The advantage of the absolute encoder is that you can gear it down so that the encoder wheel makes one revolution during the full length of machine travel. If the length of machine travel is 10 in. and its encoder has 16-bit resolution, the resolution of the machine is 10/65,536, which is 0.00015 in. If the travel for the machine is longer, such as 6 ft, a coarse resolver can keep track of each foot of travel, and a second resolver called the fine resolver can keep track of the position within 1 ft. This means you can gear the coarse encoder so that it makes one revolution over the entire 6 ft distance and gear the fine encoder so that its entire resolution is spread across 1 ft (12 in.).
2. How to Make an Encoder Measurement
To make encoder measurements, you need a basic electronic component called a counter. Based on its several inputs, a basic counter emits a value that represents the number of edges (low to high transitions in the waveform) counted. Most counters have three relevant inputs – gate, source, and up/down. The counter counts the events registered in the source input, and, depending on the state of the up/down line, it either increments the count or decrements it. For example, if the up/down line is “high” the counter increments the count, and if it is “low,” the counter decrements the count. Figure 3 shows a simplified version a counter.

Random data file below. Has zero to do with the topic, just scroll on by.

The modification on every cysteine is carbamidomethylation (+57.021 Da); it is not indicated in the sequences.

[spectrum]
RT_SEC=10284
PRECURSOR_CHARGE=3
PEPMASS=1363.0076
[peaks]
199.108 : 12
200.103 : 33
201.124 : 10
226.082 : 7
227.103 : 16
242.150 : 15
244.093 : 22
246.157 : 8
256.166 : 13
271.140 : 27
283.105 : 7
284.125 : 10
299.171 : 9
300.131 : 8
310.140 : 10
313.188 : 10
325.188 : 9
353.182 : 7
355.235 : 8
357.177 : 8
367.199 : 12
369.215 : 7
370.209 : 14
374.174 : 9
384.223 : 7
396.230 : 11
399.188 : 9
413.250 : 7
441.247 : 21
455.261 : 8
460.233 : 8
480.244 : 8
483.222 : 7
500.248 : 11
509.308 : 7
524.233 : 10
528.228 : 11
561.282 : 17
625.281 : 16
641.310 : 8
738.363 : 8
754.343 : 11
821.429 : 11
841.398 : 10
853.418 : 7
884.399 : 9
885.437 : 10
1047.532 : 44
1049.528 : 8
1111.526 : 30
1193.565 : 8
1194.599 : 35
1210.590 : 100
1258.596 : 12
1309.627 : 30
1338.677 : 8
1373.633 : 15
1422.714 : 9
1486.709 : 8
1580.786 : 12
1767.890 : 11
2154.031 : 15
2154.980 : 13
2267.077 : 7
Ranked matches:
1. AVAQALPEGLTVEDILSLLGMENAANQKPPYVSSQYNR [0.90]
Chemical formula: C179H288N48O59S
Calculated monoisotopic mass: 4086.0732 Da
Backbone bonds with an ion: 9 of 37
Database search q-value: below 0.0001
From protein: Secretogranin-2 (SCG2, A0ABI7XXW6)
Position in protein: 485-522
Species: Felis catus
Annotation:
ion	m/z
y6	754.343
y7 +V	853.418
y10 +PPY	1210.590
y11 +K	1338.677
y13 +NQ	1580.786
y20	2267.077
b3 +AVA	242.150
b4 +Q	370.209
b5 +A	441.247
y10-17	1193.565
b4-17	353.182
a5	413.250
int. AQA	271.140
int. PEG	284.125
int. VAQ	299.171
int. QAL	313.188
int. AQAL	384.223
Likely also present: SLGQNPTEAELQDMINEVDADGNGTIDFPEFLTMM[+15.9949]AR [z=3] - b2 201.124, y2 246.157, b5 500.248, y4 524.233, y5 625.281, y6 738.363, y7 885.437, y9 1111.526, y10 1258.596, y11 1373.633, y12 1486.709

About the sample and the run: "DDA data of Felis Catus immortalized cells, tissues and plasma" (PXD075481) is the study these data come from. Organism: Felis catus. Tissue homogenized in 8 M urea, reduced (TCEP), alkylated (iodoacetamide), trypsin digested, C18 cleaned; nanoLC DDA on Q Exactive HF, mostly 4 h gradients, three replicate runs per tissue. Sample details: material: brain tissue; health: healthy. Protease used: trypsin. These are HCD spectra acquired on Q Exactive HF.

Figure 3. Simplified Model of a Counter
An encoder usually has five wires that you need to connect to the instrument, and, depending on the encoder, these wires vary in color. You can use these wires to provide power to the encoder and to read in the A, B, and Z signals. Figure 4 shows a typical pinout table for an incremental encoder.
Figure 4. Incremental Encoder Pinout
The next step is determining where you should connect each of these wires. Considering the counter described above, signal A is connected to the source terminal, making this the signal from which the pulses are counted. Signal B is connected to the up/down terminal, and you can connect the +5 VDC and ground signals to any power source – in most cases, a digital line in a data acquisition device card suffices.
Once the edges are counted, the next concept you need to consider is how those values are converted to position. The process by which edge counts are converted to position depends on the type of encoding used. There are three basic types of encoding, X1, X2, and X4.